European oak leaf roller and other leaf rollers
Tortrix viridana and other Tortricidae
Fig. 1. A Tortrix viridana adult
Fig. 2. A Tortrix viridana caterpillar
Fig. 3. Tortrix viridana pupa
Fig. 4. A typical sign – a rolled leaf shalter made by the larva
Fig. 5. Defoliation caused by Tortrix viridana larvae
Moths are bicolour. They have grass green thorax and forewings with the wingspan of 18–23 mm, hindwings and the abdomen are grey. They have one generation per year. Adults emerge in May or June. Females lay eggs in pairs on shoots near buds in the crown of oaks and other broadleaved trees. Eggs overwinter. Larvae hatch in spring, when leaves start to grow (April – May). They feed on buds, leaves and flowers for about one month. They are hairless, grey green, with small black tubercles on each body segment and a black to brown head. They feed for about one month and reach about 20 mm in length. The larva rolls the leaf margin into a roll, or folds and ties together more leaves, where it first feeds and later pupates between the leaf folds. Pupa is 8–10 mm long, first green, later dark brown.
The European oak leaf roller can be found in natural habitats, nurseries, plantations and urban areas. It prefers warm and dry localities. Larvae feed on various broadleaved trees, but the primary hosts are oaks (Quercus spp.).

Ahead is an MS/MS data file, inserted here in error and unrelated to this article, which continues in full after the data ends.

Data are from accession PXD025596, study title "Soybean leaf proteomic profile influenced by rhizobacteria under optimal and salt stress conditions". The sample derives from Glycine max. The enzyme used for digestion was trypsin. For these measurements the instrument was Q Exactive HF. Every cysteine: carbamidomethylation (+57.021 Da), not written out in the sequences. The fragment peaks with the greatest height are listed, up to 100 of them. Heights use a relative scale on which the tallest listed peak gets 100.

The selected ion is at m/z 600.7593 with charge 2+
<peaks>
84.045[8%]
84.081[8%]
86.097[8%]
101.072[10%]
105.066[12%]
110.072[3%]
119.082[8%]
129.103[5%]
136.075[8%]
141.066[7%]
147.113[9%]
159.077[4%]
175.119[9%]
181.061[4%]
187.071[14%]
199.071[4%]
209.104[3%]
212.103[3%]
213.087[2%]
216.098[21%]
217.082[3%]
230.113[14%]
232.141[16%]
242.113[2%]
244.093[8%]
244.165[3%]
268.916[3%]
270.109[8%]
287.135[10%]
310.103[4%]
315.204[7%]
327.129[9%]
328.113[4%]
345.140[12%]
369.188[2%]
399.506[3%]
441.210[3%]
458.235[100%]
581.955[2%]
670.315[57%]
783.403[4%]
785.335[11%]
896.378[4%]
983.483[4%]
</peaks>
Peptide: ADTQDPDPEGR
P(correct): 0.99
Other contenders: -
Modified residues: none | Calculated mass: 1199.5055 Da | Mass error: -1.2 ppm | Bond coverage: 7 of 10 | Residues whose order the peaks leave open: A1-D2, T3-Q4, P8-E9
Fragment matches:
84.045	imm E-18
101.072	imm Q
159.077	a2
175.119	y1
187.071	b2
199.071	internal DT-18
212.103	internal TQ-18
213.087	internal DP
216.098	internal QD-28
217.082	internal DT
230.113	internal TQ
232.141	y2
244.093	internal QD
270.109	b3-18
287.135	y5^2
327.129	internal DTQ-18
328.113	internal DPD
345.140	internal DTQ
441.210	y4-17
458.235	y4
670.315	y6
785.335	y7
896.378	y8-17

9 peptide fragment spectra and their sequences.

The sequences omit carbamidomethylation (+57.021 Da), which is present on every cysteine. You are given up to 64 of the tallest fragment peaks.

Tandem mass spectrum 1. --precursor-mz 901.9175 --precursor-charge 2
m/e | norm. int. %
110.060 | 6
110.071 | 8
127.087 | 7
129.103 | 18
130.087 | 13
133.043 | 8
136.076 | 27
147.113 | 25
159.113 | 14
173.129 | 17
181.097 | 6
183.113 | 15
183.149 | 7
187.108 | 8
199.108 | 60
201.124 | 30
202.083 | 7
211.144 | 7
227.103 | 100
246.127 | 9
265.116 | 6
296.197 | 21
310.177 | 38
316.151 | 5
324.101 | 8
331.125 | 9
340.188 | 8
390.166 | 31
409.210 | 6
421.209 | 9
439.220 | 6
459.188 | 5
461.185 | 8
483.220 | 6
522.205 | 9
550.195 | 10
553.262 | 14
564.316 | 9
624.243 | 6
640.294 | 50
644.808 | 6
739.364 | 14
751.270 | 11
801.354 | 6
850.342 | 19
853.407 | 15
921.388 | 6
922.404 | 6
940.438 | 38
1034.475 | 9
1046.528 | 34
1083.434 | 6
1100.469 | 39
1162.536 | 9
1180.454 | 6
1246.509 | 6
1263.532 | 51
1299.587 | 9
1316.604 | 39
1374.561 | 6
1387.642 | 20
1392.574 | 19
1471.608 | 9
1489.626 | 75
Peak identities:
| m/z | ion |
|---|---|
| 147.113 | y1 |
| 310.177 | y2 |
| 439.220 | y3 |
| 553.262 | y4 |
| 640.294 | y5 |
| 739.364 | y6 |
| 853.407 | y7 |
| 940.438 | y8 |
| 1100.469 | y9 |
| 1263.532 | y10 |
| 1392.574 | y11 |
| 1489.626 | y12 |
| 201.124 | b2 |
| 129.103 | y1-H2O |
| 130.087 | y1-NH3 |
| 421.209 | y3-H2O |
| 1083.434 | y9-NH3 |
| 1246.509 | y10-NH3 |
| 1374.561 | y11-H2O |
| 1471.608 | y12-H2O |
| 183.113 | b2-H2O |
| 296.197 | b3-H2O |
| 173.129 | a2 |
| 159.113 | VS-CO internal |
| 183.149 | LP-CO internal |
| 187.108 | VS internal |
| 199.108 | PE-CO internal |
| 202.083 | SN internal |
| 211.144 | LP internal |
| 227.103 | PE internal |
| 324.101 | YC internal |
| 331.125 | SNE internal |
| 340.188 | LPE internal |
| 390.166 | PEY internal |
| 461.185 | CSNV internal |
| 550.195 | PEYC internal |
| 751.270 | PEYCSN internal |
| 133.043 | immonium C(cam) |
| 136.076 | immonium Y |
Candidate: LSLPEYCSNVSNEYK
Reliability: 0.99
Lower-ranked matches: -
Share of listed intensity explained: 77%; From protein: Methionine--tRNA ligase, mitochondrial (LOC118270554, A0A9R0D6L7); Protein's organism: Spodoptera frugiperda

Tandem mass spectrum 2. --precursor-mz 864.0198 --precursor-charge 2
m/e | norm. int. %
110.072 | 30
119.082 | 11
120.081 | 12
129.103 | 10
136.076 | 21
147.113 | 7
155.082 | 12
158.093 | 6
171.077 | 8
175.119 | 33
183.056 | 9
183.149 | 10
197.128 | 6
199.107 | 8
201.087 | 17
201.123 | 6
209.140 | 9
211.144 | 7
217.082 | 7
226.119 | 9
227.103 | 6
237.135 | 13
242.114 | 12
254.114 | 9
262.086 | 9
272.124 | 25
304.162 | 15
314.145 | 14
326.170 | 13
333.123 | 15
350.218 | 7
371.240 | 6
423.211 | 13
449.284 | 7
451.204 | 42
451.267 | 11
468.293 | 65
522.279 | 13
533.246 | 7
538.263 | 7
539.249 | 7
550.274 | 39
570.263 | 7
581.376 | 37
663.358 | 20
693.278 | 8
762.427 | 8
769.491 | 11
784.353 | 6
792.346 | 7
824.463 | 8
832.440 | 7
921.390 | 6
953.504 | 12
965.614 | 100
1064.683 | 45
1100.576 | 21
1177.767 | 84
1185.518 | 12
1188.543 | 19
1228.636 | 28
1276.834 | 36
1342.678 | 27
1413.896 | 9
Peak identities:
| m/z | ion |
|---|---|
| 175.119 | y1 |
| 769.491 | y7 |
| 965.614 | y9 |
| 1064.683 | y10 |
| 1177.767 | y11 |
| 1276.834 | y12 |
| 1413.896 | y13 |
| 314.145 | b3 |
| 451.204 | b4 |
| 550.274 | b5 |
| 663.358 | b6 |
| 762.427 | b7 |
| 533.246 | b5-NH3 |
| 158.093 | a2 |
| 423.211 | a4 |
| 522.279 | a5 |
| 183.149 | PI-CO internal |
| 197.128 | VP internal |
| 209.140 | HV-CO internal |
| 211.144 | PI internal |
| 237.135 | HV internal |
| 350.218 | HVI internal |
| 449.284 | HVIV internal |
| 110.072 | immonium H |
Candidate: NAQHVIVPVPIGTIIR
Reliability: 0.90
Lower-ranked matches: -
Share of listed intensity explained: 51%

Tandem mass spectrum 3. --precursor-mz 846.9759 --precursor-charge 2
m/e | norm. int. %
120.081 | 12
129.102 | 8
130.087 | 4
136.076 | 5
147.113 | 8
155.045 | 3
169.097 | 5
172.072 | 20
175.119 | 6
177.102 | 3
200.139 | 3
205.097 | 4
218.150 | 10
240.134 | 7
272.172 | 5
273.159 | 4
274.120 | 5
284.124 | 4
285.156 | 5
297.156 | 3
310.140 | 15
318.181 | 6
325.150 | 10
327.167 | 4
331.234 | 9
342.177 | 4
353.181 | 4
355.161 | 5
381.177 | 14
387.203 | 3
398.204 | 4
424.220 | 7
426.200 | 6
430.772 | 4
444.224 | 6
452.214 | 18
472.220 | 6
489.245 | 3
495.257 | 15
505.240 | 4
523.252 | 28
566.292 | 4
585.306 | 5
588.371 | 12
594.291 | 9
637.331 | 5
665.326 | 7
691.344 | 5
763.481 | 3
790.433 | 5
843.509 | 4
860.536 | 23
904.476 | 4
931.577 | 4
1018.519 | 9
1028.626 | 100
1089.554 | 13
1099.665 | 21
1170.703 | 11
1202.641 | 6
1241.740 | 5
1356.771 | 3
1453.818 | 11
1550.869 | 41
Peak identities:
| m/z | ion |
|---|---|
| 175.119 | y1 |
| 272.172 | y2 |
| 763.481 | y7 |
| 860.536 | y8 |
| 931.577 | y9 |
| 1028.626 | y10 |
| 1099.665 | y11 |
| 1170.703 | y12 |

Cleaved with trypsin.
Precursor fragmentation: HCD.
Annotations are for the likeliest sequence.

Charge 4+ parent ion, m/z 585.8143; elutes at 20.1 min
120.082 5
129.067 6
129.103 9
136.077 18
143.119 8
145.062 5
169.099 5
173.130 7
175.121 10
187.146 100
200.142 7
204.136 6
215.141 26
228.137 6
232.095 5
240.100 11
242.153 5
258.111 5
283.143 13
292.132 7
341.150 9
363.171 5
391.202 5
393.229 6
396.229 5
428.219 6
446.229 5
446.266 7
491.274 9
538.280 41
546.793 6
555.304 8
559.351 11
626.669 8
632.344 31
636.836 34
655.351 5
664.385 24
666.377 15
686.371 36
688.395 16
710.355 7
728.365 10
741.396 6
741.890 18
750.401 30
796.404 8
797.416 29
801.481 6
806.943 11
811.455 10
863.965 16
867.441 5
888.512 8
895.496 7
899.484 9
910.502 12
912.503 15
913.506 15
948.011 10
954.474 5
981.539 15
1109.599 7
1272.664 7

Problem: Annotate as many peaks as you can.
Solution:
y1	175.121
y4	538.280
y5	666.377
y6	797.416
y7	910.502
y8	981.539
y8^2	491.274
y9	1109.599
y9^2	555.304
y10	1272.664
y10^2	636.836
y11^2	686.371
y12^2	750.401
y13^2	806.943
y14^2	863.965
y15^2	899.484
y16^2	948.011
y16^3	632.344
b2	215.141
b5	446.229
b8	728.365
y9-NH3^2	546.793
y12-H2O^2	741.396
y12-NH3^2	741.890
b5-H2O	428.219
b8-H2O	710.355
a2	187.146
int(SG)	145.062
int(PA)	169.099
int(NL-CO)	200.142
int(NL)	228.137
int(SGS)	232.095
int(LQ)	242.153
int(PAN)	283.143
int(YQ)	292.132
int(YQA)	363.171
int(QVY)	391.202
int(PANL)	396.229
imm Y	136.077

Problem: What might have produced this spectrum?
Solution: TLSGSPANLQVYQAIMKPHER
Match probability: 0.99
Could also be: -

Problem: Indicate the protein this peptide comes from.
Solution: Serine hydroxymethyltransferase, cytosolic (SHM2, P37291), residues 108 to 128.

The European oak leaf roller is widespread in Europe, including the ReFOCUS area, in Asia and northern Africa.
Larvae feed on buds, leaves and flowers of various broadleaved trees, mainly oaks, and cause defoliation in the spring. Defoliation reduces tree growth and seed production, and renders the host susceptible to other pests and diseases as well as abiotic damage (frost). As the defoliation can be strong, the European oak leaf roller is regarded as one of the most important pests on oaks. Moths regularly occur together with other defoliating insects.
The European oak leaf roller can be confused with other leaf rollers on broadleaved trees in that they have similar ecology and cause similar damage. Similar damage is caused also by some other defoliating insects. However, characteristic rolling or folding of leaves is a sign for the European oak leaf roller. Moths and larvae of different species can be distinguished by their morphological characteristics.